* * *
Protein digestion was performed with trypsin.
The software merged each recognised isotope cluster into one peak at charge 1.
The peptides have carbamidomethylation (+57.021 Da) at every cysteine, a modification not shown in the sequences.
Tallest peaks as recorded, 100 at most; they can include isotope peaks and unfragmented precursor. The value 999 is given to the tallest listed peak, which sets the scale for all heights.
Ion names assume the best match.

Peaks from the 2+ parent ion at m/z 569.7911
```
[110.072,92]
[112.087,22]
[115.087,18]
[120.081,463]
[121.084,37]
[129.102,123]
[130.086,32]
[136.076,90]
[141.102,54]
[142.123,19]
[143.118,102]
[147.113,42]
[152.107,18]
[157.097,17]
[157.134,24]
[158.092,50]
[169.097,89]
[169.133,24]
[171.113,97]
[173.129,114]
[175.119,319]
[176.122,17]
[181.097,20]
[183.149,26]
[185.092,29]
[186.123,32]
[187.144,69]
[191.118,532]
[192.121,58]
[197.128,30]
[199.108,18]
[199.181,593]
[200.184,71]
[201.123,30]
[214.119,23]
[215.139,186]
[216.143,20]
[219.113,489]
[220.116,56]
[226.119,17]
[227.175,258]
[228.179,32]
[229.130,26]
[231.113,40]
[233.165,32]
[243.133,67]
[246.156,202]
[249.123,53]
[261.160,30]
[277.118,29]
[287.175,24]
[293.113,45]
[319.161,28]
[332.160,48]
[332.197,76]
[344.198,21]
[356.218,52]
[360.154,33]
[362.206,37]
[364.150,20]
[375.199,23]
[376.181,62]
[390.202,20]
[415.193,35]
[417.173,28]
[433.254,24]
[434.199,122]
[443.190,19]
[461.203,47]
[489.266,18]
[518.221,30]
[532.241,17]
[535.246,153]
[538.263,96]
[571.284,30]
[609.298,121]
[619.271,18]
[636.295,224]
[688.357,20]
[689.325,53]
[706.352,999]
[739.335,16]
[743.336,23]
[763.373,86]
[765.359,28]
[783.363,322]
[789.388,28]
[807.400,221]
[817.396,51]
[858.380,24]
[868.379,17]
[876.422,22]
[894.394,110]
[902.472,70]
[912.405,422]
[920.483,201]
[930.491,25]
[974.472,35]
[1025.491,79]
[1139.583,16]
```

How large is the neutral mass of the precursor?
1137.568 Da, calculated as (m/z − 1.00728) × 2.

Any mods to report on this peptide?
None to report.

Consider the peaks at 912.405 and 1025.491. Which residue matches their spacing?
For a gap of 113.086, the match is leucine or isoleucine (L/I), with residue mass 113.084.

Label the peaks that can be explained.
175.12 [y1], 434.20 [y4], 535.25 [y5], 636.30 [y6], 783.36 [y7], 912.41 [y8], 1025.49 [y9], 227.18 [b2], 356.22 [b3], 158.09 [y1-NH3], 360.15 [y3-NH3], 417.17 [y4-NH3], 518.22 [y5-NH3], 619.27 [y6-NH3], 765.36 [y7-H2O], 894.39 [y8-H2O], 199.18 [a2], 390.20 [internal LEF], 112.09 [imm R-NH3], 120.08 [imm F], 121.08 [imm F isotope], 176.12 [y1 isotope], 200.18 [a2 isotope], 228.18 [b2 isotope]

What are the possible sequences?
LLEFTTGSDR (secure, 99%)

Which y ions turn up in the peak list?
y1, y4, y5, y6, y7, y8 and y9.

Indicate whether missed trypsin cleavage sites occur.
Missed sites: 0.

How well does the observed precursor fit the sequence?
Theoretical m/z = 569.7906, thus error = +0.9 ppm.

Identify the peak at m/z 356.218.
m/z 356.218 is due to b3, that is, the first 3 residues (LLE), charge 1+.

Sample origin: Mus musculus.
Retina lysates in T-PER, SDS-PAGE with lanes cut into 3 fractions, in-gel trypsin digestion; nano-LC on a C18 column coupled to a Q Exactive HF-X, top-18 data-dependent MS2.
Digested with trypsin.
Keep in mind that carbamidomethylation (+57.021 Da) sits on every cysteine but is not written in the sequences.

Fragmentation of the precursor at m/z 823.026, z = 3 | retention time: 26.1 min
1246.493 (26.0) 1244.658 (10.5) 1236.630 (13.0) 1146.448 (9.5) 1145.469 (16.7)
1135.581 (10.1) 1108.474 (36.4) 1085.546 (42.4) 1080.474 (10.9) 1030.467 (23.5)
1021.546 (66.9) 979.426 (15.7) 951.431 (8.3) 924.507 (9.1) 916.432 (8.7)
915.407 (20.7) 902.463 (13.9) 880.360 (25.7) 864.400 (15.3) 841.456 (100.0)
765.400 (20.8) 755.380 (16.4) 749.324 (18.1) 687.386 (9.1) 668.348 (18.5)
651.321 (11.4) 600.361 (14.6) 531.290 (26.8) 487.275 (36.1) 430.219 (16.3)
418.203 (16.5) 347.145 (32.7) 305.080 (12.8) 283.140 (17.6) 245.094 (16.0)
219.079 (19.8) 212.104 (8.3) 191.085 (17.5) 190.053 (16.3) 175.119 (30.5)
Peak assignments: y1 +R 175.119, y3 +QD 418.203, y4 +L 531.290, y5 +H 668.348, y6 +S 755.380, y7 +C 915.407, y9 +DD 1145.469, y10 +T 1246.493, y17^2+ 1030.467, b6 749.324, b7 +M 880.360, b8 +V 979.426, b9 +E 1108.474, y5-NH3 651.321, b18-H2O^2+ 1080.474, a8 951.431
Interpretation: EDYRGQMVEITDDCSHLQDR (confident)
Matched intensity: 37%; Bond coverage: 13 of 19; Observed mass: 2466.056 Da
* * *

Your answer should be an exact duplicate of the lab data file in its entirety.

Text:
Protein digestion was performed with trypsin.
The software merged each recognised isotope cluster into one peak at charge 1.
The peptides have carbamidomethylation (+57.021 Da) at every cysteine, a modification not shown in the sequences.
Tallest peaks as recorded, 100 at most; they can include isotope peaks and unfragmented precursor. The value 999 is given to the tallest listed peak, which sets the scale for all heights.
Ion names assume the best match.

Peaks from the 2+ parent ion at m/z 569.7911
```
[110.072,92]
[112.087,22]
[115.087,18]
[120.081,463]
[121.084,37]
[129.102,123]
[130.086,32]
[136.076,90]
[141.102,54]
[142.123,19]
[143.118,102]
[147.113,42]
[152.107,18]
[157.097,17]
[157.134,24]
[158.092,50]
[169.097,89]
[169.133,24]
[171.113,97]
[173.129,114]
[175.119,319]
[176.122,17]
[181.097,20]
[183.149,26]
[185.092,29]
[186.123,32]
[187.144,69]
[191.118,532]
[192.121,58]
[197.128,30]
[199.108,18]
[199.181,593]
[200.184,71]
[201.123,30]
[214.119,23]
[215.139,186]
[216.143,20]
[219.113,489]
[220.116,56]
[226.119,17]
[227.175,258]
[228.179,32]
[229.130,26]
[231.113,40]
[233.165,32]
[243.133,67]
[246.156,202]
[249.123,53]
[261.160,30]
[277.118,29]
[287.175,24]
[293.113,45]
[319.161,28]
[332.160,48]
[332.197,76]
[344.198,21]
[356.218,52]
[360.154,33]
[362.206,37]
[364.150,20]
[375.199,23]
[376.181,62]
[390.202,20]
[415.193,35]
[417.173,28]
[433.254,24]
[434.199,122]
[443.190,19]
[461.203,47]
[489.266,18]
[518.221,30]
[532.241,17]
[535.246,153]
[538.263,96]
[571.284,30]
[609.298,121]
[619.271,18]
[636.295,224]
[688.357,20]
[689.325,53]
[706.352,999]
[739.335,16]
[743.336,23]
[763.373,86]
[765.359,28]
[783.363,322]
[789.388,28]
[807.400,221]
[817.396,51]
[858.380,24]
[868.379,17]
[876.422,22]
[894.394,110]
[902.472,70]
[912.405,422]
[920.483,201]
[930.491,25]
[974.472,35]
[1025.491,79]
[1139.583,16]
```

How large is the neutral mass of the precursor?
1137.568 Da, calculated as (m/z − 1.00728) × 2.

Any mods to report on this peptide?
None to report.

Consider the peaks at 912.405 and 1025.491. Which residue matches their spacing?
For a gap of 113.086, the match is leucine or isoleucine (L/I), with residue mass 113.084.

Label the peaks that can be explained.
175.12 [y1], 434.20 [y4], 535.25 [y5], 636.30 [y6], 783.36 [y7], 912.41 [y8], 1025.49 [y9], 227.18 [b2], 356.22 [b3], 158.09 [y1-NH3], 360.15 [y3-NH3], 417.17 [y4-NH3], 518.22 [y5-NH3], 619.27 [y6-NH3], 765.36 [y7-H2O], 894.39 [y8-H2O], 199.18 [a2], 390.20 [internal LEF], 112.09 [imm R-NH3], 120.08 [imm F], 121.08 [imm F isotope], 176.12 [y1 isotope], 200.18 [a2 isotope], 228.18 [b2 isotope]

What are the possible sequences?
LLEFTTGSDR (secure, 99%)

Which y ions turn up in the peak list?
y1, y4, y5, y6, y7, y8 and y9.

Indicate whether missed trypsin cleavage sites occur.
Missed sites: 0.

How well does the observed precursor fit the sequence?
Theoretical m/z = 569.7906, thus error = +0.9 ppm.

Identify the peak at m/z 356.218.
m/z 356.218 is due to b3, that is, the first 3 residues (LLE), charge 1+.

Sample origin: Mus musculus.
Retina lysates in T-PER, SDS-PAGE with lanes cut into 3 fractions, in-gel trypsin digestion; nano-LC on a C18 column coupled to a Q Exactive HF-X, top-18 data-dependent MS2.
Digested with trypsin.
Keep in mind that carbamidomethylation (+57.021 Da) sits on every cysteine but is not written in the sequences.

Fragmentation of the precursor at m/z 823.026, z = 3 | retention time: 26.1 min
1246.493 (26.0) 1244.658 (10.5) 1236.630 (13.0) 1146.448 (9.5) 1145.469 (16.7)
1135.581 (10.1) 1108.474 (36.4) 1085.546 (42.4) 1080.474 (10.9) 1030.467 (23.5)
1021.546 (66.9) 979.426 (15.7) 951.431 (8.3) 924.507 (9.1) 916.432 (8.7)
915.407 (20.7) 902.463 (13.9) 880.360 (25.7) 864.400 (15.3) 841.456 (100.0)
765.400 (20.8) 755.380 (16.4) 749.324 (18.1) 687.386 (9.1) 668.348 (18.5)
651.321 (11.4) 600.361 (14.6) 531.290 (26.8) 487.275 (36.1) 430.219 (16.3)
418.203 (16.5) 347.145 (32.7) 305.080 (12.8) 283.140 (17.6) 245.094 (16.0)
219.079 (19.8) 212.104 (8.3) 191.085 (17.5) 190.053 (16.3) 175.119 (30.5)
Peak assignments: y1 +R 175.119, y3 +QD 418.203, y4 +L 531.290, y5 +H 668.348, y6 +S 755.380, y7 +C 915.407, y9 +DD 1145.469, y10 +T 1246.493, y17^2+ 1030.467, b6 749.324, b7 +M 880.360, b8 +V 979.426, b9 +E 1108.474, y5-NH3 651.321, b18-H2O^2+ 1080.474, a8 951.431
Interpretation: EDYRGQMVEITDDCSHLQDR (confident)
Matched intensity: 37%; Bond coverage: 13 of 19; Observed mass: 2466.056 Da